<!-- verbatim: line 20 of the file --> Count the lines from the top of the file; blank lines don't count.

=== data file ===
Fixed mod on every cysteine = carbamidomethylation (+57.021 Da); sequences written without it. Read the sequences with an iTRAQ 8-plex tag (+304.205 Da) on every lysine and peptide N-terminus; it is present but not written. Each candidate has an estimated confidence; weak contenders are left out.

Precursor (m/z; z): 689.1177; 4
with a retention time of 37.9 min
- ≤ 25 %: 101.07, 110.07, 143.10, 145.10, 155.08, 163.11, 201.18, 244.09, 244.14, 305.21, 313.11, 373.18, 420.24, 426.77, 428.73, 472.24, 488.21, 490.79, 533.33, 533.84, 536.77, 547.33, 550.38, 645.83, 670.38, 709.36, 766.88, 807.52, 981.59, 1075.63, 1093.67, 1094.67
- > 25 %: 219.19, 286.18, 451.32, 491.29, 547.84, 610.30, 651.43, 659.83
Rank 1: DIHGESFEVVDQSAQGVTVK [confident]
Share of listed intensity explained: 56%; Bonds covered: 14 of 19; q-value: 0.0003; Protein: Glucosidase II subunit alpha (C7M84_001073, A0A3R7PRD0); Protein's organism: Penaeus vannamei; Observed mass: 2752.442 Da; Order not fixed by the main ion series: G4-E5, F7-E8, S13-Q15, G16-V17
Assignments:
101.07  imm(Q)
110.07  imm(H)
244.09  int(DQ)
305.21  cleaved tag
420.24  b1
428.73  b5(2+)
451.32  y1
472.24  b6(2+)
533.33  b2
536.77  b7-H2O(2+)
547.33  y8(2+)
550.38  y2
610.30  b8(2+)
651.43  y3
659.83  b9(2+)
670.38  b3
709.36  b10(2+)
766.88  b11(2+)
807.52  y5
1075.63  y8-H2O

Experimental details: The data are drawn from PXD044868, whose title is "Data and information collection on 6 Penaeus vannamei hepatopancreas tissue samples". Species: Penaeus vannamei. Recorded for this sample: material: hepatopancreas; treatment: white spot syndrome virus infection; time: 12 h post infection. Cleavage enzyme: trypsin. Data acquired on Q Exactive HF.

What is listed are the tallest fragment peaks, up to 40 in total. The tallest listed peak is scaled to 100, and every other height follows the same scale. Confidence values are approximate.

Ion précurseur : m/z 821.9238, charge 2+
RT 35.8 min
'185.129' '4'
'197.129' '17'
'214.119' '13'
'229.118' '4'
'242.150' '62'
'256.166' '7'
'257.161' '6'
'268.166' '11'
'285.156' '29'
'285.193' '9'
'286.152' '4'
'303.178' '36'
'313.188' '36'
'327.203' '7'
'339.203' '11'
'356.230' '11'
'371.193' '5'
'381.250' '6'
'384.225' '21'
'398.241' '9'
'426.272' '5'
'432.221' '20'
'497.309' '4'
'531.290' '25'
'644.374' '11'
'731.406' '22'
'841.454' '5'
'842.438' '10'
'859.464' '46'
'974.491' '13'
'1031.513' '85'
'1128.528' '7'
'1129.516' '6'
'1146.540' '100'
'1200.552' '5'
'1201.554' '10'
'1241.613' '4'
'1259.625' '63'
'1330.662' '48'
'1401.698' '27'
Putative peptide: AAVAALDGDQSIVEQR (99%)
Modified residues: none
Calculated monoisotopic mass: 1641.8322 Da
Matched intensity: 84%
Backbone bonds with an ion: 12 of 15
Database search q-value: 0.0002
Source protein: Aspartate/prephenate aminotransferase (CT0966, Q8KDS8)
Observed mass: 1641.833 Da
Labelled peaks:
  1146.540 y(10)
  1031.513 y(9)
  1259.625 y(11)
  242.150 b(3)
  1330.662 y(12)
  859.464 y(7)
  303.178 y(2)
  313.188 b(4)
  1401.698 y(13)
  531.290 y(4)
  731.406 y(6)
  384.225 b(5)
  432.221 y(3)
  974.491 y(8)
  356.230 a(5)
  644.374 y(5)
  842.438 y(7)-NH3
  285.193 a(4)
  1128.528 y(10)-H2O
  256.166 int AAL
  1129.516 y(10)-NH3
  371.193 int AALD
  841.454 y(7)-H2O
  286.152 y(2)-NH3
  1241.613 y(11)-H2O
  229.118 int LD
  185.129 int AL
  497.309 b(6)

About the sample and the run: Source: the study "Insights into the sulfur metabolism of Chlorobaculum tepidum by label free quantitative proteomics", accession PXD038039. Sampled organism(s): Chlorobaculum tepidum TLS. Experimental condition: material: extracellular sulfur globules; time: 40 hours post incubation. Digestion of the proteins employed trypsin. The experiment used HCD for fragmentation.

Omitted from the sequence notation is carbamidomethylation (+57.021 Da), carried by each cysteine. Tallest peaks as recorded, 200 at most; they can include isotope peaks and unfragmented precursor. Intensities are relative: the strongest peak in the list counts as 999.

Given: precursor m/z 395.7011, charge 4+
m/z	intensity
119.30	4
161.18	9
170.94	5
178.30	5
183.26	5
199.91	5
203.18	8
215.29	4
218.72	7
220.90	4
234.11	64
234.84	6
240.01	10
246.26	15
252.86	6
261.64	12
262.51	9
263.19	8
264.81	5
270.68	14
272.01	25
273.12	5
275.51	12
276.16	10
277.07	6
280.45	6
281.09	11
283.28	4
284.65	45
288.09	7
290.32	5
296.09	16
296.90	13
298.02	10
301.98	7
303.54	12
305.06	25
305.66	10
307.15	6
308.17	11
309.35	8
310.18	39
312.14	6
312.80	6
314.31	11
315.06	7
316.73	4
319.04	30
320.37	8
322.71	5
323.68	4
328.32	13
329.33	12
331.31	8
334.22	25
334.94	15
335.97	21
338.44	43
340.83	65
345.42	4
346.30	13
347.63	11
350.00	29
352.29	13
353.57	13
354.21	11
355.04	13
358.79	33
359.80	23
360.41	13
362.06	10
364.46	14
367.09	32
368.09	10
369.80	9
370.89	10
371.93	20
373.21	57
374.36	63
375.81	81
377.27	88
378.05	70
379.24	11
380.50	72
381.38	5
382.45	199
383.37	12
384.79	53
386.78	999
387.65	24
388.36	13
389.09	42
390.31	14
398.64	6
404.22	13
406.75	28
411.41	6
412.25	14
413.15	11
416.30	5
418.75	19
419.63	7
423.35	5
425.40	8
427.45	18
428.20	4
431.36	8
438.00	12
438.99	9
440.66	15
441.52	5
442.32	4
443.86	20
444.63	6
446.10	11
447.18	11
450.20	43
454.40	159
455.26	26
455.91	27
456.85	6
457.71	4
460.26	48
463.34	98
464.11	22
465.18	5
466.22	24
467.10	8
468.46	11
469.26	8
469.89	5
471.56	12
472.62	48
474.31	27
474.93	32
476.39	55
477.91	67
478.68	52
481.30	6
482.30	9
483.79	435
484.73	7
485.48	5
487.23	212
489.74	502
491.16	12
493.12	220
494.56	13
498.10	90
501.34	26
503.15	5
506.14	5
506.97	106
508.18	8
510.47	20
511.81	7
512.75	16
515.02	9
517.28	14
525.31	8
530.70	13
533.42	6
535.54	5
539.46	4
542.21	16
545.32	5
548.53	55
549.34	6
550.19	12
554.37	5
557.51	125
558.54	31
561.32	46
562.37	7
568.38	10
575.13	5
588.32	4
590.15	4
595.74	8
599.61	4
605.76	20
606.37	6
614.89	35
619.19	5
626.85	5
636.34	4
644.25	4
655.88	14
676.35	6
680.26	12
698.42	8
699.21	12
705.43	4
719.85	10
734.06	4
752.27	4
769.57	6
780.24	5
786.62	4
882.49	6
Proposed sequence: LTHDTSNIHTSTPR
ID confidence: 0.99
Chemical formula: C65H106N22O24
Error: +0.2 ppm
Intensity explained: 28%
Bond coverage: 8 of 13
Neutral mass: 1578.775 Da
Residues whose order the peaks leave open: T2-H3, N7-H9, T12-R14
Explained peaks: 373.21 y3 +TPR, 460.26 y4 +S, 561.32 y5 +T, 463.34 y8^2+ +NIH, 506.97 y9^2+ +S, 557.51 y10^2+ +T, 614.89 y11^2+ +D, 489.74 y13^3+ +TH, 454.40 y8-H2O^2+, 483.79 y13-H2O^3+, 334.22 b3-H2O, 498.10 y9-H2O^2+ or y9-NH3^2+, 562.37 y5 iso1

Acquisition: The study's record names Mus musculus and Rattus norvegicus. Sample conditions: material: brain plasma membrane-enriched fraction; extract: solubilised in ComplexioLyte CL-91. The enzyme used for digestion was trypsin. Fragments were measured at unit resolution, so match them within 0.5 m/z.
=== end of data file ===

550.38  y2